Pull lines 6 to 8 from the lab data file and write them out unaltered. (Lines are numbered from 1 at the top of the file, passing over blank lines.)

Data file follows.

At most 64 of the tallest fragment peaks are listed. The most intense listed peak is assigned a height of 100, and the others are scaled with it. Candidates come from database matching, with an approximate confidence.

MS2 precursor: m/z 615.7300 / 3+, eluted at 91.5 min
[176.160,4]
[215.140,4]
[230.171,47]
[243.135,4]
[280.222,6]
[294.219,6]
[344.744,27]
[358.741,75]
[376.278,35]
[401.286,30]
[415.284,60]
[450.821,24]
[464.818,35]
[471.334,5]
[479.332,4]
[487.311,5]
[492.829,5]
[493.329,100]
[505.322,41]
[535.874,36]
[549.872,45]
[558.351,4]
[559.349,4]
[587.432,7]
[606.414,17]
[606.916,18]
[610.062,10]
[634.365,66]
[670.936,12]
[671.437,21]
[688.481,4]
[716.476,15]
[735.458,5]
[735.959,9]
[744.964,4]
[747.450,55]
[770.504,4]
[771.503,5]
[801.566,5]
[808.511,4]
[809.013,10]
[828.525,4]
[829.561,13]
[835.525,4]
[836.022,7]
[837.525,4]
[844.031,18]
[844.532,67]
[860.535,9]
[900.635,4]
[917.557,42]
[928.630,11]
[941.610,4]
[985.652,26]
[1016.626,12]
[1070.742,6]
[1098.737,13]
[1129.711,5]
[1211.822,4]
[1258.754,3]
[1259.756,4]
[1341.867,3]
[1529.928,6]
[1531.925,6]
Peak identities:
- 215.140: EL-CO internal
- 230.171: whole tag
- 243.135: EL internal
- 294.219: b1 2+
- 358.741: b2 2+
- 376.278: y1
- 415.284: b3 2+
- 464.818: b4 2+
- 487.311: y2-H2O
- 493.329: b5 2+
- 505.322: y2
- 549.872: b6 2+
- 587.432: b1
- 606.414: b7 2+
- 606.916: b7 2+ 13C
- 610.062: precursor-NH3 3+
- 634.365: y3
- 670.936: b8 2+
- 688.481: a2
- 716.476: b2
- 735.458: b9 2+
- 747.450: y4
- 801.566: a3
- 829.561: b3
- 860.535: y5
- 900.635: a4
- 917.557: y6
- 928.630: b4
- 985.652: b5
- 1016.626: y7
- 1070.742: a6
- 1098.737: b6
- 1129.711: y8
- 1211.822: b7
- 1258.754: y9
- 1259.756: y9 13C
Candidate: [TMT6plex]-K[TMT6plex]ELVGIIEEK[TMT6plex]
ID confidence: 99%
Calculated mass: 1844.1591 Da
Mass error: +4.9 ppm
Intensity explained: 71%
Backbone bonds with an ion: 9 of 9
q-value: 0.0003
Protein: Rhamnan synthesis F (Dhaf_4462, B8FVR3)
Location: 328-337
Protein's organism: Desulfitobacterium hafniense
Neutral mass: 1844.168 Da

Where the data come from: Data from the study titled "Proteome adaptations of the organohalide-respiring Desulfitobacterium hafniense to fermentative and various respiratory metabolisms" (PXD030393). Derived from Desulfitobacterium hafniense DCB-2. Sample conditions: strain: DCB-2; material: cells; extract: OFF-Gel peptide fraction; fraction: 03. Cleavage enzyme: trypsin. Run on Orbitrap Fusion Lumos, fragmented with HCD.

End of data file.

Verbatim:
[243.135,4]
[280.222,6]
[294.219,6]